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Asian American Values, Cross-Cultural Communication and the Work Place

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Training about Asian American values, cross-cultural communication and the work place in the context of a faith-based non-profit organization.

Text of Asian American Values, Cross-Cultural Communication and the Work Place

  • Self Examination: I am
  • ASIAN AMERICAN VALUES, CROSS-CULTURAL COMMUNICATION AND THE WORK PLACE TechMission, April 2008
  • Agenda
    • Self Examination: I am
    • Why is Ethnicity Important?
    • Dont Stereotype
    • Asian American vs. Mainstream (Western) Values
    • What Colleagues May Say About Asian Americans
    • Asian American Behaviors and Mainstream Perceptions
    • Good Organizations for Asian Americans
    • Why This is Important in This Context (Jesus, Justice)
    • Reflection
    • Questions // For Possible Future Discussion or Training
    • Self Examination: Ethnic Identity Questionnaire
  • Why is Ethnicity Important? 1
    • A Good Summary Statement from Paul
      • For though I am free from all, I have made myself a slave to all, that I might win the more. And to the Jews I become as a Jew, that I might win the Jews; to those who are under the Law, as under the Law, though not being myself under the Law, that I might win those who are under the Law; to those who are without law, as without law, though not being without the law of God but under the law of Christ, that I might win those who are without law. To the weak I became weak, that I might win the weak; I have become all things to all men, that I may by all means save some. (1 Cor.9:19-22)
    • Lesson : God communicates spiritual truths through human languages and cultures. Hence if we are to better understand God, we must understand ethnicity and culture. And if we are to better let God love others through us, we must understand ethnicity and culture.
    • Self Examination: Ethnic Identity Questionnaire: Take home: Take 20-30 minutes to answer the following questions on your own.
  • Dont Stereotype 2
    • These are generalities and there are always exceptions. These can simply be helpful categories to reflect upon.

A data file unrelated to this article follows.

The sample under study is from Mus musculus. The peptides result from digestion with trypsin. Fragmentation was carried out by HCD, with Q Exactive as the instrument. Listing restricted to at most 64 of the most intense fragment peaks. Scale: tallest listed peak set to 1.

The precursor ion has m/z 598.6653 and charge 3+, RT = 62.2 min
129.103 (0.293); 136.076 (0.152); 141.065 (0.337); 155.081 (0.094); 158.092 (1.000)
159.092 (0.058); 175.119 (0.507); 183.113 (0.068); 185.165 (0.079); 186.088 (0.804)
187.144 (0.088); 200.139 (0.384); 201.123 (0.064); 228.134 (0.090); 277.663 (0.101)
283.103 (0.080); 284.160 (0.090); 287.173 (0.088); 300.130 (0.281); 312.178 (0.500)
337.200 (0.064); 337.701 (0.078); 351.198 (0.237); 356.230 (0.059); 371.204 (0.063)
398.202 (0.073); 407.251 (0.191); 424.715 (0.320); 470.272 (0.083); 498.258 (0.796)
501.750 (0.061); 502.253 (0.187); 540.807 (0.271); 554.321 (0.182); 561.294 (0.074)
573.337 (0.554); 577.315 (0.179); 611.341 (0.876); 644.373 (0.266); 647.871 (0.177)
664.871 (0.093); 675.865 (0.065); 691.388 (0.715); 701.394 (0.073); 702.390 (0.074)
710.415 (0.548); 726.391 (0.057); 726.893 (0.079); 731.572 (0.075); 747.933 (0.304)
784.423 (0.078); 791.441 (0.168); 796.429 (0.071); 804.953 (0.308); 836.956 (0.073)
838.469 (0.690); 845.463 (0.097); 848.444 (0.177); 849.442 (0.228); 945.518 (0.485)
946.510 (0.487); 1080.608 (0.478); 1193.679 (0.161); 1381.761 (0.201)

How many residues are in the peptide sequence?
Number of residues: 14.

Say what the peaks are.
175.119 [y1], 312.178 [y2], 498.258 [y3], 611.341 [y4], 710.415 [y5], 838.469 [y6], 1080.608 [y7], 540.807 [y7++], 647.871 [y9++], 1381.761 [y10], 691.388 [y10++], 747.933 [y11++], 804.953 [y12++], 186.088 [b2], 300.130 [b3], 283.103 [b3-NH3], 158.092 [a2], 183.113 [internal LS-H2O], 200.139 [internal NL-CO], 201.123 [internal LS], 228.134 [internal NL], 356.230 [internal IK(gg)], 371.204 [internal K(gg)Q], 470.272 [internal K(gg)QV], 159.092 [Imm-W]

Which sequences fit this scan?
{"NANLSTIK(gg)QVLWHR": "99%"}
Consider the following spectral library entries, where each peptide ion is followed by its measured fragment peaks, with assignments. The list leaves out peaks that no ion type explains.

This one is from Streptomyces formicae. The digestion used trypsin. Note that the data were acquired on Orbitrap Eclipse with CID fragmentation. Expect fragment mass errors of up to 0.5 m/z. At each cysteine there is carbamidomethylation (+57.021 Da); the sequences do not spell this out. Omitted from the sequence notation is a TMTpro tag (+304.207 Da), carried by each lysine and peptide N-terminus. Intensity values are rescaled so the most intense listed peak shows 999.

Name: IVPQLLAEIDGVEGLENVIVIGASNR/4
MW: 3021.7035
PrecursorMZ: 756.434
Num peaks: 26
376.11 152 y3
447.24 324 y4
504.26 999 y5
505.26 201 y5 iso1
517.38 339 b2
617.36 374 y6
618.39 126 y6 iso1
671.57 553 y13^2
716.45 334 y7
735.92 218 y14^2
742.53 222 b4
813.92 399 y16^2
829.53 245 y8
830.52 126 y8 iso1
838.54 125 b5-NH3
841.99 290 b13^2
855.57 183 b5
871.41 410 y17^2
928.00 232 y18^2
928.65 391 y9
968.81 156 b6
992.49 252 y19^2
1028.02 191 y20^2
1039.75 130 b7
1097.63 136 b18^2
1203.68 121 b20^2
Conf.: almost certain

• As generalizations, may not totally reflect the values of specific Asian Americans or specific Asian groups. While organizations reward those who hold the dominant cultural values at the managerial level, values of both groups are important
    • For those in minority groups, if brought up in primarily mainstream environments, will have had to learn at least some Mainstream (Western) values to survive.
    • Those who have lived several generations in the US may find themselves holding values from both cultures.
  • What Colleagues May Say About Asian Americans 2
    • From a workshop survey of 40 young professionals, ages 23-35, Asian and non-Asian
    • General description:
      • quiet, dont speak up
      • Submissive
      • Good at math/science
      • Good producers/hardworking
      • Smart
      • Well educated
      • Dont ask a lot of questions
      • Not involved with the community
      • Cliquish with other Asians
      • Not fluent in English/perceived as foreigners
      • Loyal/dont do a lot of job-hopping
  • What Colleagues May Say About Asian Americans 2
    • From a workshop survey of 40 young professionals, ages 23-35, Asian and non-Asian
    • Perceived behaviors:
      • They tend to not speak up in meetings or wait their turns in meetings.
      • They rarely complain about policies or work initiatives.
      • They form Asian cliques.
      • They are soft-spoken and dont make much eye contact.
      • Theyre not good at self-promotion and marketing themselves.
      • They tend to be risk averse.
      • They are always busy working and never have time to socialize after hours.
  • Asian American Behaviors and Mainstream Perceptions 3 Asian American Behavior Possible Interpretation by Person from Mainstream Culture
    • Quiet, doesnt speak up